Next to Agnes was Alice Goodwin awarded a place in Mr. Hamilton's heart. 'Tis true he had nieces; but in consequence of the bitter and exasperating temper of their mother, who was neither more nor less than an incendiary among her relations, he had not spoken to her for years; and this fast occasioned a comparative estrangement between the families. Sometimes, however, her nieces and she visited, and were always upon good terms; but Agnes's heart had been preoccupied; and even if it had not, the heartless predictions of her aunt, who entertained her with the cheering and consoling information that "she had death in her face," and that "she knew from the high color of her cheek that she would soon follow her mother," would have naturally estranged the families. Now, of this apprehension, above all others, it was the father's wish that Agnes should remain ignorant; and when she repeated to him, with tears in her eyes, the merciless purport of her aunt's observations, he replied, with a degree of calm resentment which was unusual to him, "Agnes, my love, let not anything your aunt may say alarm you in the least; she is no prophetess, my dear child. Your life, as is that of all his creatures, is in the hands of God who gave it. I know her avaricious and acrimonious disposition—her love of wealth, and her anxiety to aggrandize her family. As it is, she will live to regret the day she ever uttered those cruel words to you, my child. You shall visit at your uncle's no more. Whenever the other members of her family may please to come here, we shall receive them with kindness and affection; but I will not suffer you to run the risk of listening to such unfeeling prognostications in future."

In the meantime her health continued in a state sufficiently satisfactory to her father. It is true an occasional alarm was felt from time to time, as a slight cold, accompanied with its hard and unusual cough, happened to supervene; but in general it soon disappeared, and in a brief space she became perfectly recovered, and free from every symptom of the dreadful malady.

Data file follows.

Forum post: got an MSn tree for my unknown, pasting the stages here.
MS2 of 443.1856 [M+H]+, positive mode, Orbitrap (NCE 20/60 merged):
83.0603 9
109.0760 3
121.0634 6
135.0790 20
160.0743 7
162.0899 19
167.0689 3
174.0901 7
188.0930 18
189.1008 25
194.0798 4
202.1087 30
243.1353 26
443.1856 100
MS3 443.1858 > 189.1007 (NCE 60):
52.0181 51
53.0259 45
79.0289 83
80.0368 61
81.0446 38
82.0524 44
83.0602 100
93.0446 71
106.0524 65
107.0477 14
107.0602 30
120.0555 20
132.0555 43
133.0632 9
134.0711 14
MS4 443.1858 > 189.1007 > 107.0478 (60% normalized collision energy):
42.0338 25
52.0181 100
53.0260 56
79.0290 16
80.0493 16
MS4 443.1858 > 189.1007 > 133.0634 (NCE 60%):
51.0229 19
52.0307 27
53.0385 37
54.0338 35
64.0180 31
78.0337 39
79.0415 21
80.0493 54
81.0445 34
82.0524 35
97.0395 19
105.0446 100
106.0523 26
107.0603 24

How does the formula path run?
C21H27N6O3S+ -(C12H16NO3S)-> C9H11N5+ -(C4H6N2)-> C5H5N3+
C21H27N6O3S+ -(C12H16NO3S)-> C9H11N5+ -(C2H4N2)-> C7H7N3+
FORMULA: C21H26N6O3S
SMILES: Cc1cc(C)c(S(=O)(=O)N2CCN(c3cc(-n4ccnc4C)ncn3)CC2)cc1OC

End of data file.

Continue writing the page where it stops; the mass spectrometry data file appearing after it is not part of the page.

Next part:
In this way the tenor of her pure and innocent life went on, until she reached her sixteenth year. Never did a happier young creature enjoy existence—never lived a being more worthy of happiness. Her inseparable and bosom friend was Alice Goodwin, now her sister according to their artless compact of love. They spent weeks and months alternately with each other; but her father never permitted a day to pass without seeing her, and every visit filled his happy spirit with more hopeful anticipations.

At this period it occurred to him to have their portraits drawn, and on hearing him mention this intention, their young hearts were ecstatic with delight.

"But, papa," said Agnes, "if you do I have a favor to ask of you."

"Granted, Agnes, if it be possible."

"O, quite possible, papa; it is to get both our portraits painted in the same frame, for, do you know, I don't think I could feel happy if Alice's portrait was separated from mine."

"It shall be done, darling—it shall be done."